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Posts Tagged ‘Northern Virginia’

TRACKLISTING:
1. Big Sur (4:51)
2. The Clearing  (2:21)
3. Leaving The Woods (5:40)
4. Symphony Hills (1:07)
5. Lily In The Garden (4:15)
6. Auburn Road (0:43)
7. Mustang Song (5:40)
8. Stay With Me (0:51)
9. A Viennesian Life (3:50)
10. Broome’s Orchard (7:56)
11. ‘Cross The Williamsburg Bridge (1:33)
12. Where Will We Go (6:39)
13. Finale (1:28)

LINEUP:
Janel Leppin – cello, Indian cello, violin, Saarang Maestro DX,  Prophet 5, piano, koto, electric guitar, Hammond organ, Mellotron, harpsichord, vibraphone, detuned autoharp, singing spoon, loops, electronics
Anthony Pirog – electric and acoustic guitars, baritone guitar, electric sitar, lap harp, lap steel, bass mandolin, bass, cymbals, gong, vibraphone, music boxes, loops, electronics

With:
Mike Reina – mellotron (9)

Janel Leppin and Anthony Pirog are two accomplished multi-instrumentalists who grew up in Vienna, a charming Northern Virginia town that is part of the Washington DC metropolitan area, where they attended the same high school. During those years, they began playing together at Leppin’s home village of Wedderburn, though they only started performing as a duo in 2005. Their eponymous debut album was released in 2006, and since then the duo has attracted a lot of attention on the independent music scene. The memory of the two musicians’ idyllic teenage years and the loss of the Leppin family home (converted into yet another housing development) is the inspiration behind Where Is Home, their sophomore effort, released in the summer of 2012 after three years of  steady work.

Janel and Anthony have different, yet complementary musical backgrounds: Pirog, a Berklee graduate, is a guitarist with a jazz background and an eclectic attitude, while Leppin is a conservatory-trained cellist deeply influenced by North Indian and Persian classical music. Those wide-ranging sources of inspiration converge in the duo’s musical output, which even the most obsessive classification geeks would find it hard to label, and even harder to compare to other acts. Seamlessly blending acoustic and electric instruments with cutting-edge electronics, enhanced by  a discreet sprinkling of percussion (though without drums), Janel & Anthony’s music possesses a uniquely intimate charm and gently wistful tone that would make it the ideal soundtrack for a crisp autumn evening. Though the instrumentation featured on the album is surprisingly rich, the compositions hinge on the sleek interplay between Leppin’s cello and Pirog’s electric guitar on an entrancing backdrop of skillfully employed loops. the high level of complexity is realized with an elegant subtlety that contrasts with the over-the-top antics of so many modern prog acts.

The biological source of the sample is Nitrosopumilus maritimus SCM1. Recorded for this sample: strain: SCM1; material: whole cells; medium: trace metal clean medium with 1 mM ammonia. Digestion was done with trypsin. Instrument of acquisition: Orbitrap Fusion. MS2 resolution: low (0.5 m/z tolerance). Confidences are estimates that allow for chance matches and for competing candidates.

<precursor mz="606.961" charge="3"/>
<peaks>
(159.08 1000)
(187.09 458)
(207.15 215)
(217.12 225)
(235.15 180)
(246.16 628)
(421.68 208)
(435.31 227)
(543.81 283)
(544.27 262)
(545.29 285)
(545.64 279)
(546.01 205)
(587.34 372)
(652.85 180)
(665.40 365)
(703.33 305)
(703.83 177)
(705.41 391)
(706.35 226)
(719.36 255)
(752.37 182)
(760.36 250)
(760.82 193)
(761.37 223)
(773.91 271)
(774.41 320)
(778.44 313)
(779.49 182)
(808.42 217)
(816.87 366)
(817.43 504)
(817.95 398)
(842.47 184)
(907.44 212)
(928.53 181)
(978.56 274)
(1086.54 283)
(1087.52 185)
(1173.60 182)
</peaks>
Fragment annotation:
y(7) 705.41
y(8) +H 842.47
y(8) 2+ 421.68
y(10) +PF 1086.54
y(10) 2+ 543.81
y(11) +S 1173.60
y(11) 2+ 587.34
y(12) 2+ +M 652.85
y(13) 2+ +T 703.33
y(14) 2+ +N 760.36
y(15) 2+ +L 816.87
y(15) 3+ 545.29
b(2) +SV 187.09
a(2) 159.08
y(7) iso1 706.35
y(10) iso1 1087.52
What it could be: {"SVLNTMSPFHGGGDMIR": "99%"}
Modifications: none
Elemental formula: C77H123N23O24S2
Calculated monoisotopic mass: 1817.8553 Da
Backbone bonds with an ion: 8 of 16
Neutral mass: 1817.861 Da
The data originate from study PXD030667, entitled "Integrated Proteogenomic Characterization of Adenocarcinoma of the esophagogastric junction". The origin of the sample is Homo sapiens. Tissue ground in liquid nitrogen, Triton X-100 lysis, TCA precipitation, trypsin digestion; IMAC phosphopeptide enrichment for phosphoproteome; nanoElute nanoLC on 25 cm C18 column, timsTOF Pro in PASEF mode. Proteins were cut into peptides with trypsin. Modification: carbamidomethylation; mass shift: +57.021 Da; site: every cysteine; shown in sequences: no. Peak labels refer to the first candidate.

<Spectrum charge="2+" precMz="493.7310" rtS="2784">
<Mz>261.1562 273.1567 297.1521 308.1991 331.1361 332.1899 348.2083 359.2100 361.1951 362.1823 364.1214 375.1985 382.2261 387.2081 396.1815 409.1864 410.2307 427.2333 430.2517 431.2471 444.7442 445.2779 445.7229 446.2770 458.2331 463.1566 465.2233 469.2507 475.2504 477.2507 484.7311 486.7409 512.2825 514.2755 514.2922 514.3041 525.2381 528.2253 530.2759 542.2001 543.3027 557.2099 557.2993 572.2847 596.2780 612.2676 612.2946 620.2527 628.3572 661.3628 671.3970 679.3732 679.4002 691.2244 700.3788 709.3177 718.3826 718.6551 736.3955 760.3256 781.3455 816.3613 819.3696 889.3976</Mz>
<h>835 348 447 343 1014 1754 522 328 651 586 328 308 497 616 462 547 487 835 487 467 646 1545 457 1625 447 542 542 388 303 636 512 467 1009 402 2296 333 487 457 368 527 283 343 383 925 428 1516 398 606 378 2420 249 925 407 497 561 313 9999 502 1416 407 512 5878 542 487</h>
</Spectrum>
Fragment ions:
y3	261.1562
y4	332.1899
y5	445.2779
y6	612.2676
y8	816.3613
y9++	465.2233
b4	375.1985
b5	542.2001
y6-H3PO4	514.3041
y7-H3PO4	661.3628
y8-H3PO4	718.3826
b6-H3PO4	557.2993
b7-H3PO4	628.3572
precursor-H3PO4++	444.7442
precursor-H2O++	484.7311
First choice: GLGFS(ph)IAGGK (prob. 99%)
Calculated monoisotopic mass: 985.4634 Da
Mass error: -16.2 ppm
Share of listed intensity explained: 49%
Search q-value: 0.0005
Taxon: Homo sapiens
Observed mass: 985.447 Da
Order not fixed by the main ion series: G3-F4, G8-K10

The elegiac nature of Where Is Home – steeped in the nostalgia for a bygone era, and suggested by most of the track titles –  unfolds gradually, as opener “Big Sur” is jaunty romp with the heady Eastern flavour contributed by Leppin’s sitar and Saarang Maestro DX (a digital version of the tanpura, a long-necked North Indian lute), while pizzicato cello lends a sharp, almost percussive rhythm that complements the insistent chime of Pirog’s guitar. Then, “The Clearing” marks a shift in tone, introducing a slight element of dissonance in the track’s sedate, meditative mood vaguely tinged with menace – a mood that continues in the haunting “Leaving the Woods”, based on a slow, measured conversation between guitar and cello, which sometimes merge, sometimes go their separate ways. The longer tracks are interspersed by short, ambient-like interludes mostly based on electronics, though the album itself runs at a very restrained 46 minutes – the ideal duration for such a sophisticated, mood-based effort.

While the cello-driven “Lily in the Garden” exudes a lovely autumnal charm, intensified by the almost monotonous pace of the guitar, “Mustang Song” sees Leppin and Pirog engage in a bracing guitar-based duet, shifting from a soothing, melodic tone to a more assertive one. In “A Viennesian Life” two mellotrons (one of them courtesy of sound engineer Mike Reina) are brought in to add further layers to the lush atmosphere of the piece, in which several different strains play at the same time and are expertly meshed by the two musicians. In contrast, the longest track on the album, the almost 8-minute “Broome’s Orchard” has a more straightforward structure, and the many instruments involved act discreetly, without disrupting the sparse, meditative mood of the piece. Finally, the middle section of “Where Will We Go” introduces atonal elements and eerie electronic noises, bookended by more melodic parts.

An exquisite album that conflates impeccable formal skill with genuine feeling, Where Is Home is highly recommended to lovers of chamber-rock and instrumental music that privileges atmosphere and emotion over complexity for its own sake. In spite of the “avant” tag that Janel and Anthony’s association with Cuneiform Records or events such as the Sonic Circuits festival might evoke, the album is surprisingly accessible, and will hold an almost irresistible appeal for those for whom music means more than just a backdrop to everyday activities.